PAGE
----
In the 1950's Mano's father started the lucky packet factory in South Africa.
Parents used the lucky packet to cajole, plead and bribe children to bend to their will.
"If you are good, you will get a lucky packet" was a ubiquitous phrase in our childhoods.
The lucky packet was filled with an array of sweets and cheap plastic novelties that never seemed to stop amusing us. Mano was brought up in this desirable world. The influence of the sweets, charms and trinkets is evident in his jewellery today, each piece being a sumptuous feast of wearable art.
"Proud of my Art orientated and positive minded family". Nabisenke Teddy is a recycling, interactive Jewellery and installation Artist who finds Visual Art as an appropriate language to tickle the audience about prevailing issues using a variety of materials, especially both organic and inorganic to send out her message. She executes her works of art as a means to dialogue and establishes relationships between different fields of society. Keeping in mind that the executed works communicate both to her and to the public.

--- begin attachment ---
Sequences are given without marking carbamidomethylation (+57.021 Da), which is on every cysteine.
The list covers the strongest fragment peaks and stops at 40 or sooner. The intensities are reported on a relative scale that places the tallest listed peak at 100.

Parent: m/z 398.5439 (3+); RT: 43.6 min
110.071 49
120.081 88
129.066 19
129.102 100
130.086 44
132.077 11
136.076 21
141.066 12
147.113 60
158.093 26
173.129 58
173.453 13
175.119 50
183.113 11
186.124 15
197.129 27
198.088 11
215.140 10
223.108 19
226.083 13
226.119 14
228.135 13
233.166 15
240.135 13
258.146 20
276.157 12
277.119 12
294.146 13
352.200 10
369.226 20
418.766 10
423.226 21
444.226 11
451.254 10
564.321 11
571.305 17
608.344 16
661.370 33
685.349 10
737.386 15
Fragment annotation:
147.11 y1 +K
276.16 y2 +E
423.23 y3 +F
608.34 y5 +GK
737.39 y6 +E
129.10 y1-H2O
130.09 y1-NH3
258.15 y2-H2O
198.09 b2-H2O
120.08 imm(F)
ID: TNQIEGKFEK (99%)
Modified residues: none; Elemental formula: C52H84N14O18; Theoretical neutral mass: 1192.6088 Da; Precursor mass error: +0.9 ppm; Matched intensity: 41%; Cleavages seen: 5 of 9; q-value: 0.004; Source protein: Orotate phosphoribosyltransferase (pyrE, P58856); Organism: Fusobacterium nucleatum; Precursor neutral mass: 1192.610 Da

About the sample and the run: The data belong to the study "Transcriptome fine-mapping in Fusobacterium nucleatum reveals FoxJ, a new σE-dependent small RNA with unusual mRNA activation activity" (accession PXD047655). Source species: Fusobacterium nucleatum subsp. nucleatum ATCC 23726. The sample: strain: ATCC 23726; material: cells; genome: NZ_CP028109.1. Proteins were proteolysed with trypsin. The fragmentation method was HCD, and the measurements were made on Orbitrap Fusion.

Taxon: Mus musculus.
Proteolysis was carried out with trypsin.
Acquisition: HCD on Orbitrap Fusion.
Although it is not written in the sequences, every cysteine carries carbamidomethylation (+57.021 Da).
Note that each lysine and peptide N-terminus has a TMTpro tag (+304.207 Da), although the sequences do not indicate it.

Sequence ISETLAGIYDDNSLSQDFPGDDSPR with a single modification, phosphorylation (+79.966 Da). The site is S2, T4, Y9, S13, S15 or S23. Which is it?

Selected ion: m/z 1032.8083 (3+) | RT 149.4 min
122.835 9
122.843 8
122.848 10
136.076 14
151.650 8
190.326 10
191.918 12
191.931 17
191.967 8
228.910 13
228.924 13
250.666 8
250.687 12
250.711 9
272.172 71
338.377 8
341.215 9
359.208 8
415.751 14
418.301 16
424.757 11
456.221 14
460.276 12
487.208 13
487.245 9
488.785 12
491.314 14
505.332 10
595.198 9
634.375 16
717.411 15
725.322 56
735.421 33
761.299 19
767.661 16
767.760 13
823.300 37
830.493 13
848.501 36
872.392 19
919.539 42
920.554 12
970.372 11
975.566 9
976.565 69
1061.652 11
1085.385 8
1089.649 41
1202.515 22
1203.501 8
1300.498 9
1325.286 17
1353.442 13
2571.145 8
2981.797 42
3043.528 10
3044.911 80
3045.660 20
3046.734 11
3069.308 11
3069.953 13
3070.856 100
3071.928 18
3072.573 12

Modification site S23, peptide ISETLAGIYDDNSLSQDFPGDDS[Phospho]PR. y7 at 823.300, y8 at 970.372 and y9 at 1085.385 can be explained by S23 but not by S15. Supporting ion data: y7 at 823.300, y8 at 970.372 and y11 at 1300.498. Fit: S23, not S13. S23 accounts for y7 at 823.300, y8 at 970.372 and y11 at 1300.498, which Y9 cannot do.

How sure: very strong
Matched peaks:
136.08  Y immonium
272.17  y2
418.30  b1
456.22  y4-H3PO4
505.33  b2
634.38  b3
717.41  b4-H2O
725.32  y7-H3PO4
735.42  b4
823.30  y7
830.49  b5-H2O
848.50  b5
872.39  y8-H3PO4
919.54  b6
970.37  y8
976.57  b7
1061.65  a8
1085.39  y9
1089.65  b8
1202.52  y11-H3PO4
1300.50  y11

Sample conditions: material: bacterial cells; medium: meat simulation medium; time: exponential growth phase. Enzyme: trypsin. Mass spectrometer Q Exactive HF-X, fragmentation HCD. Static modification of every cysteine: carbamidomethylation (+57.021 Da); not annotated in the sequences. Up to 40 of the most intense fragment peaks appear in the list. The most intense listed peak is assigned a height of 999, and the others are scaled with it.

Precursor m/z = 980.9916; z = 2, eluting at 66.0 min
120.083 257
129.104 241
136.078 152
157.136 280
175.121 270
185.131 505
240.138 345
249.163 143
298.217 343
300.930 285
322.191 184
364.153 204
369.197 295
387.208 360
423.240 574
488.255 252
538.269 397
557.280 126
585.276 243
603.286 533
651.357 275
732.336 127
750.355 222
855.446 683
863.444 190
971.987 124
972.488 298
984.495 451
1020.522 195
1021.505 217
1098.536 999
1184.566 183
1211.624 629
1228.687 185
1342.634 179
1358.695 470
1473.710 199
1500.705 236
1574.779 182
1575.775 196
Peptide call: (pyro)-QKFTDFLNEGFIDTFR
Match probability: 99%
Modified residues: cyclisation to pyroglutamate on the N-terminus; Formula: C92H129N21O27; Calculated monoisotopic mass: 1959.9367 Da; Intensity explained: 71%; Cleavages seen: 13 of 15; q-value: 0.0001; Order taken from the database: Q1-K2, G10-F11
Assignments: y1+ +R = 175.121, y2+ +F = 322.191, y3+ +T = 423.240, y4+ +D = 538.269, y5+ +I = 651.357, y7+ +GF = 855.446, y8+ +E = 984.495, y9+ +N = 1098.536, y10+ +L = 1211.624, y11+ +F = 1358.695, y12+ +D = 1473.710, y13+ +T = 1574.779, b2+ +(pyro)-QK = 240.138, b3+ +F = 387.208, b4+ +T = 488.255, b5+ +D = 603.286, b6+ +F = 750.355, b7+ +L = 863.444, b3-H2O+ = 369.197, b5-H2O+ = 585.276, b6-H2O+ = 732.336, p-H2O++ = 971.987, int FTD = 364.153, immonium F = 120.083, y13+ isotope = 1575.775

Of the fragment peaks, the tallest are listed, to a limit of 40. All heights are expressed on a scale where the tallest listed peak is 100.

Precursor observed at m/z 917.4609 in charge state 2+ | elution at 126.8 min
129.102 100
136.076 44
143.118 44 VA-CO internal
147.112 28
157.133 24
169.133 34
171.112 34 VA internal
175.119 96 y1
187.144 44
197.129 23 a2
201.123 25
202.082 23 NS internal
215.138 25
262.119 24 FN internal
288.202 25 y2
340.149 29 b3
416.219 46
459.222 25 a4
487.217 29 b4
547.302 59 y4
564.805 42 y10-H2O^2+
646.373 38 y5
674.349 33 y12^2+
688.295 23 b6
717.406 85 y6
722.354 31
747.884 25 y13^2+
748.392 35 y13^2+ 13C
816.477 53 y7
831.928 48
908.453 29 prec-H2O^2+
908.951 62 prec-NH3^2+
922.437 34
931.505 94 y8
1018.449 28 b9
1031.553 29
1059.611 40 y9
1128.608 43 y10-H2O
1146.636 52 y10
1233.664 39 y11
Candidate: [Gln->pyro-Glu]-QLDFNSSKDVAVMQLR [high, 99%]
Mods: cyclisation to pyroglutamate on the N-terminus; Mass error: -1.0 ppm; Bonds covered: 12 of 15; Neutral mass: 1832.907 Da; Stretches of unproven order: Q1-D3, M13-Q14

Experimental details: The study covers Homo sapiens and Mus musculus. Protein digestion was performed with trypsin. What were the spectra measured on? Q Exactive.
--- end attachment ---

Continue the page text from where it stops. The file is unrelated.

Nabisenke's choice of subject matter normally comes from the public's five senses (hear, smell, see, feel, taste) of human nature. This has enabled her to turn thoughts into tangible creations. "I always work quietly but my consciousness becomes the best manager".
PHATHI K. HLONGWANE
Phathi is the designer behind Inkaturah, a contemporary
African jewellery brand which creates unique pieces for the woman who loves art and wants to make a statement.
Born and raised in Zimbabwe she moved to South Africa for tertiary education when she was 18. She finished her masters in Architecture in 2012 and began designing jewellery a few years later after making a transition into the fashion industry.
Her designs have a unique aesthetic because she combined the skills she has gained in architecture with her interest in fashion and the different materials she has seen growing up. She predominantly works with wood which is combined with beads, brass, print fabric and copper. She has spent a lot of time experimenting with the way in which these can be either
layered together or manipulated to create interesting shapes and combinations. She maintains diversity in each collection by either telling a narrative through the pieces, or
exploring new materials and techniques.